Presents a literature review of soil carbon storage in managed forests, covering recent publications relating to global change, and older studies of soil change resulting from harvest, site preparation, fire, fertilization, species conversion and stand development. Reported losses of soil carbon after harvesting and reforestation were generally negligible, or could be recovered more quickly than expected after reforestation.

Item #d92jul92

Greenhouse Gases from Small-Scale Combustion in Developing Countries: A Pilot Study in Manila (EPA/600/R-92/005), K.R. Smith (Alliance Technol. Corp., Chapel Hill, N.C.), R.A. Rasmussen et al., 75 pp., Jan. 1992. NTIS: PB92-139369; $19.

Measured the emissions of over 90 carbon and halocarbon compounds emitted from cookstoves fueled by liquefied petroleum gas (LPG), kerosene, charcoal and wood. Emissions of nearly every major component were least for LPG and greatest for unprocessed solid fuels. The greenhouse impact of non-CO2 greenhouse gas emissions may rival or exceed those from CO2 alone, when weighted.

Item #d92jul93

Landbouw en broeikaseffect (Rep. 84-1992), 1992, approx. $16. In Dutch; English summary. Order from Ctr. Agric. Environ. (CLM), POB 10015, 3505 AA Utrecht, Neth. (tel: 31 30 441 301).

Estimates that Dutch agriculture and horticulture contribute 12% of the total emission of greenhouse gases in the Netherlands, but this could be reduced by 20% within ten years. Cattle farming generates the most greenhouse gases; CO2 emissions mainly result from the energy intensive production of concentrates and fertilizers.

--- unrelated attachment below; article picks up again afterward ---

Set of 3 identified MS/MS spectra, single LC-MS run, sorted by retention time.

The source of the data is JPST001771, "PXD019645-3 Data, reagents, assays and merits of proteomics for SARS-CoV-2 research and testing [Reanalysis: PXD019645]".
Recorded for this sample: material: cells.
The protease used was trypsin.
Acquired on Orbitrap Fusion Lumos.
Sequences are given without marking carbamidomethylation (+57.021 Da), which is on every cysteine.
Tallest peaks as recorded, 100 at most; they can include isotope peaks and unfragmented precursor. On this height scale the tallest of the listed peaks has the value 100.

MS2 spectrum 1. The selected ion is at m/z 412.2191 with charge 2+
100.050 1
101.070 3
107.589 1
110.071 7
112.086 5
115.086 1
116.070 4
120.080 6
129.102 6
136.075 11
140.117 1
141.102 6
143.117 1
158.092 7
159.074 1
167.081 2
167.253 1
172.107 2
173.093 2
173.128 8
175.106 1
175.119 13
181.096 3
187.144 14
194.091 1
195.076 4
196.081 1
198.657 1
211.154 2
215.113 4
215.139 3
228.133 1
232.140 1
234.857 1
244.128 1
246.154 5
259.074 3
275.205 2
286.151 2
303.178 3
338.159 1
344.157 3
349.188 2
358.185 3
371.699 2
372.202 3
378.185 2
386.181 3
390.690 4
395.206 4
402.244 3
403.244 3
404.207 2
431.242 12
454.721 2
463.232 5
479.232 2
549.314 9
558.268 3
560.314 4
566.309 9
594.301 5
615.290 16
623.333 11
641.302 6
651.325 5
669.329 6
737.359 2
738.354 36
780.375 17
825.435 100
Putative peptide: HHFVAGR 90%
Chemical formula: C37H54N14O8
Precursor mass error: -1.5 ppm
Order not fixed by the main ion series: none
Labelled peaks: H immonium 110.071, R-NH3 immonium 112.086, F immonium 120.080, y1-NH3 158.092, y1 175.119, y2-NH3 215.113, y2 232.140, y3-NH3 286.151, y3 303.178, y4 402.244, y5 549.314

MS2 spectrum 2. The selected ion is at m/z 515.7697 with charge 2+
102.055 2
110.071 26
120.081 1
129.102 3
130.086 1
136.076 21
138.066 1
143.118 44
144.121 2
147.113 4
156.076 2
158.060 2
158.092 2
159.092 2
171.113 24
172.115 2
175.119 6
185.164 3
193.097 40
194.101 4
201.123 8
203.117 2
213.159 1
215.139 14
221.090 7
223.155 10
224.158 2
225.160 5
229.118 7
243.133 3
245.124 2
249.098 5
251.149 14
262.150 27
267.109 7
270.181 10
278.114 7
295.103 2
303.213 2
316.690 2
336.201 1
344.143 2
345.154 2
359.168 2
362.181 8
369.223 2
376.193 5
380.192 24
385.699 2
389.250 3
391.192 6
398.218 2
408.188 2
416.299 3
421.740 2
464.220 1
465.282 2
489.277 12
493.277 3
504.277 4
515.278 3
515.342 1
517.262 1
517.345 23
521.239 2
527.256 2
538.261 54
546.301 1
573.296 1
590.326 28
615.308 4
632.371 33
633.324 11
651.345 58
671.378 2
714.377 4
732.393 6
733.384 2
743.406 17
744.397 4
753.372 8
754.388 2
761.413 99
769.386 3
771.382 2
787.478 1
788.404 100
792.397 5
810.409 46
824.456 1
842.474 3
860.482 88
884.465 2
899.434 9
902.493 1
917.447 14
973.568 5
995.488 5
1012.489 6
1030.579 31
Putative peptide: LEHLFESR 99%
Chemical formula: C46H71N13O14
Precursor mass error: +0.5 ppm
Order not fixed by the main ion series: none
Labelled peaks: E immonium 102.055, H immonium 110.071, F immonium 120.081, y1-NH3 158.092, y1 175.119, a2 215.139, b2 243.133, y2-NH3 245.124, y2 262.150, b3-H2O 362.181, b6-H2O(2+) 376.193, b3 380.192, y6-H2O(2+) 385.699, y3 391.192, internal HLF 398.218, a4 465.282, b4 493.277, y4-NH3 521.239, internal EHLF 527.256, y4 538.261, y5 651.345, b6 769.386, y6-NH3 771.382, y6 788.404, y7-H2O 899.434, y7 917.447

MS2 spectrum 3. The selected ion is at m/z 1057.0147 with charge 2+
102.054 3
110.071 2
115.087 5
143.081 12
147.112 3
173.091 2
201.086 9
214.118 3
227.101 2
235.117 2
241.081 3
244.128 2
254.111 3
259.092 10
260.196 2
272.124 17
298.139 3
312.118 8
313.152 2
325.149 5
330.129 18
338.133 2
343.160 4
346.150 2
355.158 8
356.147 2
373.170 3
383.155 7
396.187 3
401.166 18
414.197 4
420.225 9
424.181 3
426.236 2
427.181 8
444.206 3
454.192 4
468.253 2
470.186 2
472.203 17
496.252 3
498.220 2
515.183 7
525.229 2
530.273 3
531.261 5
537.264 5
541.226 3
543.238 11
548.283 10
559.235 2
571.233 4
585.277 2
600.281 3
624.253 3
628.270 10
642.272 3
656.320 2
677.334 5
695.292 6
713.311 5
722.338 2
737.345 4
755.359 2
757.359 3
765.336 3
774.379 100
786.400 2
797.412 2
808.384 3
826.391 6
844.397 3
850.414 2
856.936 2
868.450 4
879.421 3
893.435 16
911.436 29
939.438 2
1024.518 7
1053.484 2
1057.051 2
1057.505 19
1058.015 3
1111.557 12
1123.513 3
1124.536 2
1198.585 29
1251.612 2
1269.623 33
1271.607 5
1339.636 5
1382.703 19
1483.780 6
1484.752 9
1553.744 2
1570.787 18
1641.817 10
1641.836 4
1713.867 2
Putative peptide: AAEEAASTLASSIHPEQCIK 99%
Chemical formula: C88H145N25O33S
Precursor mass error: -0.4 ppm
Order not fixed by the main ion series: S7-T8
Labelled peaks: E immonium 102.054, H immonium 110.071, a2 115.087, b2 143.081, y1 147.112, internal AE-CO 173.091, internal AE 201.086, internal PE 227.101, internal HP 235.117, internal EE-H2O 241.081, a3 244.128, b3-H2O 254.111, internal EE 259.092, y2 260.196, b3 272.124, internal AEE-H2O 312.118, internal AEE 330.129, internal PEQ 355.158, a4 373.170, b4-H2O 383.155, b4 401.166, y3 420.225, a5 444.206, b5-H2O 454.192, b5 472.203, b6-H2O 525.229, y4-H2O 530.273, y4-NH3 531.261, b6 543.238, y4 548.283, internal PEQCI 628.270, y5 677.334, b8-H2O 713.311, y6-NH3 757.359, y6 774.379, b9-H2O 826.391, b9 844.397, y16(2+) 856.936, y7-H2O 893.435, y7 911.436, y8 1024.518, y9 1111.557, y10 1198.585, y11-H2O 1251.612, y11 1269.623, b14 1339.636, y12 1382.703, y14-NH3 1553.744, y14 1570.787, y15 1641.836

Item #d92jul94

The Carbon Dioxide Report for Canada 1990, 1992, Can.$25 (Can.$15, nongovernment organizations). Order from Friends of the Earth, 701-251 Laurier Ave. W, Ottawa, Ont. K1P 5J6, Can. (613-230-3352).

Canada's CO2 emissions in 1990 were 6.5% lower in 1990 than in 1989, but they fell despite government policies, rather than because of them. The reasons are that: (1) economic recession impacted Canadian industry; (2) improved river flows in Saskatchewan allowed more use of hydroelectric power; and (3) Ontario Hydro replaced Canadian coal-fired electricity with that purchased from the U.S.

Item #d92jul95

Report of the Technical Meeting on Natural Sources and Sinks of Greenhouse Gases (Downsview, Ont., Feb. 5-7, 1991), 114 pp., 1991. Available at no charge from Pam Kertland, Atmos. Environ. Serv. (COCO), 4905 Dufferin St., Downsview, Ont. M3H 5T4, Can. In English; forward and general statement of the meeting in French.

Addressed the state of Canadian research. The sinks and pathways of carbon are generally less well-known than are sources, with the greatest uncertainties relating to the dynamics of carbon cycling in soils, oceans and their biota. With coastlines on three oceans, Canada may have a unique opportunity to examine terrestrial and oceanic aspects of the carbon cycle. PERD (Panel on Energy Research and Development) resources would be best used in process research on energy-related greenhouse gas cycles.

Item #d92jul96

Reducing Greenhouse Gas Emissions with Alternative Fuels, D.C. Fisher, 1991, $10. Order from Environ. Defense Fund, 1616 P St. NW, Washington DC 20036 (202-387-3500).

Although alternate fuels (compressed natural gas; ethanol from biomass, methanol from coal, natural gas or biomass; and electricity from various sources) generally pollute less than gasoline or diesel, they may produce more greenhouse gases. For example, biomass can reduce greenhouse gas emissions by up to 70%, but the only currently available biomass fuel, ethanol from corn, actually increases greenhouse gas emissions 25% above gasoline because of the fossil fuels and nitrogen fertilizers used to grow corn.